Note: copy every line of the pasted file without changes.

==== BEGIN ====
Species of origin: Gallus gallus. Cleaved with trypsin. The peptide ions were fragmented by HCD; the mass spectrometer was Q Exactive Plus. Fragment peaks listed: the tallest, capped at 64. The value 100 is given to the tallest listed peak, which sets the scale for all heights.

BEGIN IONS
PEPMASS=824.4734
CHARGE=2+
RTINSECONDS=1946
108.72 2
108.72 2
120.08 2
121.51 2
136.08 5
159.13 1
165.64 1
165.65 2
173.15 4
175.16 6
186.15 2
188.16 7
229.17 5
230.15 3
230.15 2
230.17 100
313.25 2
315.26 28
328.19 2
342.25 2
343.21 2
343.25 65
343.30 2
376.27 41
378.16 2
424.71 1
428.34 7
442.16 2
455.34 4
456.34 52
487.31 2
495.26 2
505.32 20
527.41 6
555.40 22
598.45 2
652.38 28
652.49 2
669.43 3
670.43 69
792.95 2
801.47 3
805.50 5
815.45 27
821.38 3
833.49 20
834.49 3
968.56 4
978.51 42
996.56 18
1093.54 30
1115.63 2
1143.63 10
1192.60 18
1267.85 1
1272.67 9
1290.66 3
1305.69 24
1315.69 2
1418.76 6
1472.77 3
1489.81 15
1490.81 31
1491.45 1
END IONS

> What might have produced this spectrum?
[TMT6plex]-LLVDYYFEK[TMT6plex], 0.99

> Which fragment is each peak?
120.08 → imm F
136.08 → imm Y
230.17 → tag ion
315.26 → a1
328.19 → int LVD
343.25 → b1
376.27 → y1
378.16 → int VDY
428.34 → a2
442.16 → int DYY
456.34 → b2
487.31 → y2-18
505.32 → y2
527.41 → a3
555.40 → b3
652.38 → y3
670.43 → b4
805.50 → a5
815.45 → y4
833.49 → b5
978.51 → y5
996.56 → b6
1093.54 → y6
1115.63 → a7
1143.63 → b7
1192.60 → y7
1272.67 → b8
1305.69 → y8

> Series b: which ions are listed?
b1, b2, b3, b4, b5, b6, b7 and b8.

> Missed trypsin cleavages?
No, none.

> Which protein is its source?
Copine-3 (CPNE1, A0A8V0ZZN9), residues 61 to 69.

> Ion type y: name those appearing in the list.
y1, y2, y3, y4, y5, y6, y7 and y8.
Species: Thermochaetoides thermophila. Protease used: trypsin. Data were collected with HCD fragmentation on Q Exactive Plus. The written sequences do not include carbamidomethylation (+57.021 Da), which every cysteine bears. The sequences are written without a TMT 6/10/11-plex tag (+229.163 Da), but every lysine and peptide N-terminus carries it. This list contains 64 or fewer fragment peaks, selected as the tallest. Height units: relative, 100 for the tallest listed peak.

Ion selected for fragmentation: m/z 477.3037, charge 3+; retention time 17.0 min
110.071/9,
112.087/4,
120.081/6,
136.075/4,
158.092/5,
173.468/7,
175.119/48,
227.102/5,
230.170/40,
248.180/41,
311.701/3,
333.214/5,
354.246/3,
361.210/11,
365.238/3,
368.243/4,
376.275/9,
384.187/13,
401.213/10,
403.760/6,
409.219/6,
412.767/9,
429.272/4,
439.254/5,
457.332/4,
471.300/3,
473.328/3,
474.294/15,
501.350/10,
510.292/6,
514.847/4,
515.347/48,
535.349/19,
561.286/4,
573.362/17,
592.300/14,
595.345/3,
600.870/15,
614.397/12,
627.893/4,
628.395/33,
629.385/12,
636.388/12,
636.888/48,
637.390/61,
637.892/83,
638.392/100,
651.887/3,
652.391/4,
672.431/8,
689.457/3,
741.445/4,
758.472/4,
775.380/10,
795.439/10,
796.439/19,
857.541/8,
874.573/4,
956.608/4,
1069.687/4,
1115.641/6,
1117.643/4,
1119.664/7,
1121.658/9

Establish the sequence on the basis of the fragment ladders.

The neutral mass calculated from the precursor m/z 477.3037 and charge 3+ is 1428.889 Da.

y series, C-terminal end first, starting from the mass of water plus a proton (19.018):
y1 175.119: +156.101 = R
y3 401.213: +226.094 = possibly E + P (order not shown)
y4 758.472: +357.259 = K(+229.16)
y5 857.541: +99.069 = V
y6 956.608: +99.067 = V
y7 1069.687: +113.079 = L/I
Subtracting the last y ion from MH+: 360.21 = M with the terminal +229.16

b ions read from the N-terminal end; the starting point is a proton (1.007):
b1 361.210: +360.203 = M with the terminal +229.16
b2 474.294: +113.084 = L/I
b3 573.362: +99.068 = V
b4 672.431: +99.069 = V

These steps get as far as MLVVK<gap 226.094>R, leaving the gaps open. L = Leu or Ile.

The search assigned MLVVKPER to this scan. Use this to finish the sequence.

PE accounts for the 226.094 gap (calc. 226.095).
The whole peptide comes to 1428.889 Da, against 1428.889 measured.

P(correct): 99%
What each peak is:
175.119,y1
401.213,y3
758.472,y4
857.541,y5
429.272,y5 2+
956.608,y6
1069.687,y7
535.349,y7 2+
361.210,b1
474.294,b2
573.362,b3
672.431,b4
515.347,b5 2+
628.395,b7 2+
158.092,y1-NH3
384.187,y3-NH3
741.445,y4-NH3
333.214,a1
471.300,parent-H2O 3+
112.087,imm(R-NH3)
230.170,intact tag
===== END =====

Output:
Species of origin: Gallus gallus. Cleaved with trypsin. The peptide ions were fragmented by HCD; the mass spectrometer was Q Exactive Plus. Fragment peaks listed: the tallest, capped at 64. The value 100 is given to the tallest listed peak, which sets the scale for all heights.

BEGIN IONS
PEPMASS=824.4734
CHARGE=2+
RTINSECONDS=1946
108.72 2
108.72 2
120.08 2
121.51 2
136.08 5
159.13 1
165.64 1
165.65 2
173.15 4
175.16 6
186.15 2
188.16 7
229.17 5
230.15 3
230.15 2
230.17 100
313.25 2
315.26 28
328.19 2
342.25 2
343.21 2
343.25 65
343.30 2
376.27 41
378.16 2
424.71 1
428.34 7
442.16 2
455.34 4
456.34 52
487.31 2
495.26 2
505.32 20
527.41 6
555.40 22
598.45 2
652.38 28
652.49 2
669.43 3
670.43 69
792.95 2
801.47 3
805.50 5
815.45 27
821.38 3
833.49 20
834.49 3
968.56 4
978.51 42
996.56 18
1093.54 30
1115.63 2
1143.63 10
1192.60 18
1267.85 1
1272.67 9
1290.66 3
1305.69 24
1315.69 2
1418.76 6
1472.77 3
1489.81 15
1490.81 31
1491.45 1
END IONS

> What might have produced this spectrum?
[TMT6plex]-LLVDYYFEK[TMT6plex], 0.99

> Which fragment is each peak?
120.08 → imm F
136.08 → imm Y
230.17 → tag ion
315.26 → a1
328.19 → int LVD
343.25 → b1
376.27 → y1
378.16 → int VDY
428.34 → a2
442.16 → int DYY
456.34 → b2
487.31 → y2-18
505.32 → y2
527.41 → a3
555.40 → b3
652.38 → y3
670.43 → b4
805.50 → a5
815.45 → y4
833.49 → b5
978.51 → y5
996.56 → b6
1093.54 → y6
1115.63 → a7
1143.63 → b7
1192.60 → y7
1272.67 → b8
1305.69 → y8

> Series b: which ions are listed?
b1, b2, b3, b4, b5, b6, b7 and b8.

> Missed trypsin cleavages?
No, none.

> Which protein is its source?
Copine-3 (CPNE1, A0A8V0ZZN9), residues 61 to 69.

> Ion type y: name those appearing in the list.
y1, y2, y3, y4, y5, y6, y7 and y8.
Species: Thermochaetoides thermophila. Protease used: trypsin. Data were collected with HCD fragmentation on Q Exactive Plus. The written sequences do not include carbamidomethylation (+57.021 Da), which every cysteine bears. The sequences are written without a TMT 6/10/11-plex tag (+229.163 Da), but every lysine and peptide N-terminus carries it. This list contains 64 or fewer fragment peaks, selected as the tallest. Height units: relative, 100 for the tallest listed peak.

Ion selected for fragmentation: m/z 477.3037, charge 3+; retention time 17.0 min
110.071/9,
112.087/4,
120.081/6,
136.075/4,
158.092/5,
173.468/7,
175.119/48,
227.102/5,
230.170/40,
248.180/41,
311.701/3,
333.214/5,
354.246/3,
361.210/11,
365.238/3,
368.243/4,
376.275/9,
384.187/13,
401.213/10,
403.760/6,
409.219/6,
412.767/9,
429.272/4,
439.254/5,
457.332/4,
471.300/3,
473.328/3,
474.294/15,
501.350/10,
510.292/6,
514.847/4,
515.347/48,
535.349/19,
561.286/4,
573.362/17,
592.300/14,
595.345/3,
600.870/15,
614.397/12,
627.893/4,
628.395/33,
629.385/12,
636.388/12,
636.888/48,
637.390/61,
637.892/83,
638.392/100,
651.887/3,
652.391/4,
672.431/8,
689.457/3,
741.445/4,
758.472/4,
775.380/10,
795.439/10,
796.439/19,
857.541/8,
874.573/4,
956.608/4,
1069.687/4,
1115.641/6,
1117.643/4,
1119.664/7,
1121.658/9

Establish the sequence on the basis of the fragment ladders.

The neutral mass calculated from the precursor m/z 477.3037 and charge 3+ is 1428.889 Da.

y series, C-terminal end first, starting from the mass of water plus a proton (19.018):
y1 175.119: +156.101 = R
y3 401.213: +226.094 = possibly E + P (order not shown)
y4 758.472: +357.259 = K(+229.16)
y5 857.541: +99.069 = V
y6 956.608: +99.067 = V
y7 1069.687: +113.079 = L/I
Subtracting the last y ion from MH+: 360.21 = M with the terminal +229.16

b ions read from the N-terminal end; the starting point is a proton (1.007):
b1 361.210: +360.203 = M with the terminal +229.16
b2 474.294: +113.084 = L/I
b3 573.362: +99.068 = V
b4 672.431: +99.069 = V

These steps get as far as MLVVK<gap 226.094>R, leaving the gaps open. L = Leu or Ile.

The search assigned MLVVKPER to this scan. Use this to finish the sequence.

PE accounts for the 226.094 gap (calc. 226.095).
The whole peptide comes to 1428.889 Da, against 1428.889 measured.

P(correct): 99%
What each peak is:
175.119,y1
401.213,y3
758.472,y4
857.541,y5
429.272,y5 2+
956.608,y6
1069.687,y7
535.349,y7 2+
361.210,b1
474.294,b2
573.362,b3
672.431,b4
515.347,b5 2+
628.395,b7 2+
158.092,y1-NH3
384.187,y3-NH3
741.445,y4-NH3
333.214,a1
471.300,parent-H2O 3+
112.087,imm(R-NH3)
230.170,intact tag